A reinforcing loop is one in which an action produces a result which influences more of the same action thus resulting in growth or decline. The reinforcing loop is one of the two foundational structures of systems thinking, the other being the Balancing Loop. Consider the following example which describes a savings account.
Periodically the principal in the savings account interacts
with the interest rate and adds to the interest.
The interest rate in this example is assumed to be constant.
The interest then adds to the principal causing
it to increase. In the next period the cycle repeats, only now
the principal is greater than it was before so it's interaction
with the interest rate adds an even greater amount to the
interest. This larger interest then again adds to
the principal. The graph to the right above principal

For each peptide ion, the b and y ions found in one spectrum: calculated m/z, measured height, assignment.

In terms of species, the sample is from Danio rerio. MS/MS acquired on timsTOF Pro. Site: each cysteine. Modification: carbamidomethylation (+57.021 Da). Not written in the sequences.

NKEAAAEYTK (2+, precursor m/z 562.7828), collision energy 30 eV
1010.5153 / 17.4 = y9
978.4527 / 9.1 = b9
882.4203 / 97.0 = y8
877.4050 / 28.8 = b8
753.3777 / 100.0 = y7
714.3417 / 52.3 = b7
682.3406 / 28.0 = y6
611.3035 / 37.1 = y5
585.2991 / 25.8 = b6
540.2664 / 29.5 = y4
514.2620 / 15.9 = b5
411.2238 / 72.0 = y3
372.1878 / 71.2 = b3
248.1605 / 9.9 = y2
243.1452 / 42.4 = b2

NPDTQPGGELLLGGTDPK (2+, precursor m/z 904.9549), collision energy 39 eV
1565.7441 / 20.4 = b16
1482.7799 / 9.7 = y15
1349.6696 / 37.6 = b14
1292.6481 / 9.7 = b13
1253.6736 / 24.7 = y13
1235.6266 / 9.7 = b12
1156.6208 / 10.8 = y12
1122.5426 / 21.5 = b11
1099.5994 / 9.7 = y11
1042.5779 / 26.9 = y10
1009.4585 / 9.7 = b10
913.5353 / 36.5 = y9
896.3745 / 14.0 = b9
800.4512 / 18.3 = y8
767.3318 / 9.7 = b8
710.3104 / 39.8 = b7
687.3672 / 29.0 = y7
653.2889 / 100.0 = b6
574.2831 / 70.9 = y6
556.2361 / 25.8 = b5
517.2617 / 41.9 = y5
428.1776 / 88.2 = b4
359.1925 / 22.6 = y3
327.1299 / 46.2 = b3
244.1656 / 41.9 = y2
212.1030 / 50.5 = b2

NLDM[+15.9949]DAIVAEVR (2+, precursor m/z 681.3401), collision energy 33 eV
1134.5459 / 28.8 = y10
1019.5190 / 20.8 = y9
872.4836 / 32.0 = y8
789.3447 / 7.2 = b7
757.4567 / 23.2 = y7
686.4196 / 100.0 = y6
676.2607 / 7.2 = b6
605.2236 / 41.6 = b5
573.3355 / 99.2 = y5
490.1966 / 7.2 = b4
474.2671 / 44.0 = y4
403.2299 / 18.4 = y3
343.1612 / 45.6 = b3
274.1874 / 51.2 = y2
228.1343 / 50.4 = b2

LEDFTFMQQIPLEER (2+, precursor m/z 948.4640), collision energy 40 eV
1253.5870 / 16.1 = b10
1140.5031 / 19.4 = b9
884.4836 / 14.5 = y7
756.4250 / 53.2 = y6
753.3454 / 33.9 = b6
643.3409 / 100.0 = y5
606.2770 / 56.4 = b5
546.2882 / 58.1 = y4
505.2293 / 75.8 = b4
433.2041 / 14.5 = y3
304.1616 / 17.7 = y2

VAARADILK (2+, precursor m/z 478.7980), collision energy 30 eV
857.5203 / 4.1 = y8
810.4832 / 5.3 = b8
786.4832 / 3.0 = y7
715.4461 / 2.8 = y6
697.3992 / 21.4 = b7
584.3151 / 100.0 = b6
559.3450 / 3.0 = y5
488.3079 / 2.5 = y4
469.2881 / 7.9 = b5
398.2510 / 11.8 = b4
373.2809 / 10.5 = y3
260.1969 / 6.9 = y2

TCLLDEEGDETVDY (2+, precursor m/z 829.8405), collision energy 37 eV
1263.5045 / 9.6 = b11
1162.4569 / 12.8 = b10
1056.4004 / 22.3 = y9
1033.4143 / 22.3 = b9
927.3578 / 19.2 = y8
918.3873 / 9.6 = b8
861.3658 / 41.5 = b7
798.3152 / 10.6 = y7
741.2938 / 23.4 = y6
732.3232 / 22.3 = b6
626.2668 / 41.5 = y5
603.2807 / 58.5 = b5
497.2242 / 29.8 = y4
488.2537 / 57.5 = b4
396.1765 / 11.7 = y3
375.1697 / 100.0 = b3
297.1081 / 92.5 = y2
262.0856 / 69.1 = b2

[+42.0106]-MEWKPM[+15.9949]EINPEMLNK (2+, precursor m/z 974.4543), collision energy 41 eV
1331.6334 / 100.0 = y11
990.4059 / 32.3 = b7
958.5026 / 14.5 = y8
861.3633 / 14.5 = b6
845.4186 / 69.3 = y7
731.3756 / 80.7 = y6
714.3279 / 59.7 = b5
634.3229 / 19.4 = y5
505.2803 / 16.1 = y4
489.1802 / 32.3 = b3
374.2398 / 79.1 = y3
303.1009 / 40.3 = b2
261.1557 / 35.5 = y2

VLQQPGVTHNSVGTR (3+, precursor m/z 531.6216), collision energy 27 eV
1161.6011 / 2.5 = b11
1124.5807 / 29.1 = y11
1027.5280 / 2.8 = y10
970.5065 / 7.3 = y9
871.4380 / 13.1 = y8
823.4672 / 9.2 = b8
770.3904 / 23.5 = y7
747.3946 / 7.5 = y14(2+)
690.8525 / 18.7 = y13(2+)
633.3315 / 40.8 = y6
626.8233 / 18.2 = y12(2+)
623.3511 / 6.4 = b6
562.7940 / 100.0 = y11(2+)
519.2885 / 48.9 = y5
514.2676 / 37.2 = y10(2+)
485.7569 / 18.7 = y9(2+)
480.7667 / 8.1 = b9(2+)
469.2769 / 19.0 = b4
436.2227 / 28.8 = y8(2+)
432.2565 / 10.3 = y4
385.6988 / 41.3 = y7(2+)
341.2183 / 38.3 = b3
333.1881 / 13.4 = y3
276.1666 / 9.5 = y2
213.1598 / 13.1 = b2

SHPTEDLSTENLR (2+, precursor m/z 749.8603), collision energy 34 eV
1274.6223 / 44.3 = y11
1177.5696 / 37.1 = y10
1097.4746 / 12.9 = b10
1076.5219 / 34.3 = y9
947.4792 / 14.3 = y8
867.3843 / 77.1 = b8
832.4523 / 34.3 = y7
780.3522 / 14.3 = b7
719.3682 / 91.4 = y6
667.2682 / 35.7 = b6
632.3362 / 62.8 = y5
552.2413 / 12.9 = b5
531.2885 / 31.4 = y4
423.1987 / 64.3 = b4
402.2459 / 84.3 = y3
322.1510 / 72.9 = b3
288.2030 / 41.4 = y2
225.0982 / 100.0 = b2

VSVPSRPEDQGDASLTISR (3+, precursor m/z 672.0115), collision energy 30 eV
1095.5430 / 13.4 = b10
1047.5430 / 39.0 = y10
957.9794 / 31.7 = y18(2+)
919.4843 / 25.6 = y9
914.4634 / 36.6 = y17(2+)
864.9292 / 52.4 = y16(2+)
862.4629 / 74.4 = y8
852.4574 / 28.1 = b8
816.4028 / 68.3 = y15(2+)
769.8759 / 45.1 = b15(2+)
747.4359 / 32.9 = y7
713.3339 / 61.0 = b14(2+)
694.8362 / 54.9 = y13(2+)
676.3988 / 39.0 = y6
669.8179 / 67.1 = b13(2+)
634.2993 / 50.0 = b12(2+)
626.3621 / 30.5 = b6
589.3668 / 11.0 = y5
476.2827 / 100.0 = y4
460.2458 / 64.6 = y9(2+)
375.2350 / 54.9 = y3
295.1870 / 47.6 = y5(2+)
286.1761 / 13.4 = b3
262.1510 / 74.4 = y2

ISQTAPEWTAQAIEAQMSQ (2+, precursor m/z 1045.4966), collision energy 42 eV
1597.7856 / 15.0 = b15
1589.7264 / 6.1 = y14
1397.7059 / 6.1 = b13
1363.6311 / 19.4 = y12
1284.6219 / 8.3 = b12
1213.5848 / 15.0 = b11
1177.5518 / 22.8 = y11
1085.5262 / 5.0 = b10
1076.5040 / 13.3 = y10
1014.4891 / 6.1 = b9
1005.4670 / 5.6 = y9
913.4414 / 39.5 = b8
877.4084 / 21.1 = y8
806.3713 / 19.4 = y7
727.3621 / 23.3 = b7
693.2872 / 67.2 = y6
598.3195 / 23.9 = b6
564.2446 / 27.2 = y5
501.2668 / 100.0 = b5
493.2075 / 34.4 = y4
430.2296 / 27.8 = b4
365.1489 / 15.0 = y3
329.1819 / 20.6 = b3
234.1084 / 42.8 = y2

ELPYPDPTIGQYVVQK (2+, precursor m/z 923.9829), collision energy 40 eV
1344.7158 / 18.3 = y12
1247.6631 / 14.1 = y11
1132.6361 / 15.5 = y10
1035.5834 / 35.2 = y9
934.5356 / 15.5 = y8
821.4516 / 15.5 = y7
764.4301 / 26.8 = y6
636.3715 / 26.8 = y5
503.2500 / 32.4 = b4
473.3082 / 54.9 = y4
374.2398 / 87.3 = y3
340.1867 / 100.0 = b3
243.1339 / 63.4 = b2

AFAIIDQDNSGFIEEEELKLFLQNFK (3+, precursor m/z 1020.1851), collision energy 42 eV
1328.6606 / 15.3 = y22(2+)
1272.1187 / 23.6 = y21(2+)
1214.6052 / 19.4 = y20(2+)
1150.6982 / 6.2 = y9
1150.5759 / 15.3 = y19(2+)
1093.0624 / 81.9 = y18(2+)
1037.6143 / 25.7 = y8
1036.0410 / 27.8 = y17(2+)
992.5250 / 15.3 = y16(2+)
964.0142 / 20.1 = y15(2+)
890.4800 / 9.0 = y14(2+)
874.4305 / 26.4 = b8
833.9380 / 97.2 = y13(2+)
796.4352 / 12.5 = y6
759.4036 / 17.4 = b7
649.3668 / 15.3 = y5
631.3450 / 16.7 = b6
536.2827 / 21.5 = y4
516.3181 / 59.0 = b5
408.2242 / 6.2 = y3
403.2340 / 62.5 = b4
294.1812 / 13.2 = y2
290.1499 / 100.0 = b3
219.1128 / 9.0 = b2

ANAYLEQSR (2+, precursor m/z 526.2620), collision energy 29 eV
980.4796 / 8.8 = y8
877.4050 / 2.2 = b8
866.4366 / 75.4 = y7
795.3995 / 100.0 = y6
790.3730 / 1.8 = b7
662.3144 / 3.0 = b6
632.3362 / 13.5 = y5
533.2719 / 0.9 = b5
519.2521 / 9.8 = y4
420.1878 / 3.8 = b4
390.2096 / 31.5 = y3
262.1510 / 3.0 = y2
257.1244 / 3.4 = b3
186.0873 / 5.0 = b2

shows the resultant growth of the principal.
Because of the manner in which this structure reinforces itself it generally produces an exponential growth or decline. This exponential change may be unnoticeable for a period of time until it reaches a certain threshold. The structure then seems to change very rapidly causing one to wonder how it began all at once, when in fact it really didn't. The growth just wasn't substantial enough to be noticed.
The reinforcing structure is one of the simplest structures and seldom ever occurs in isolation from additional influences. As was indicated above, nothing grows forever so there are extensions of this structure to be concerned about. The most prevalent extensions of the reinforcing structure are identified in the following areas of concern.
The following examples are intended to provide some specific instances in which a reinforcing structure is the primary structure.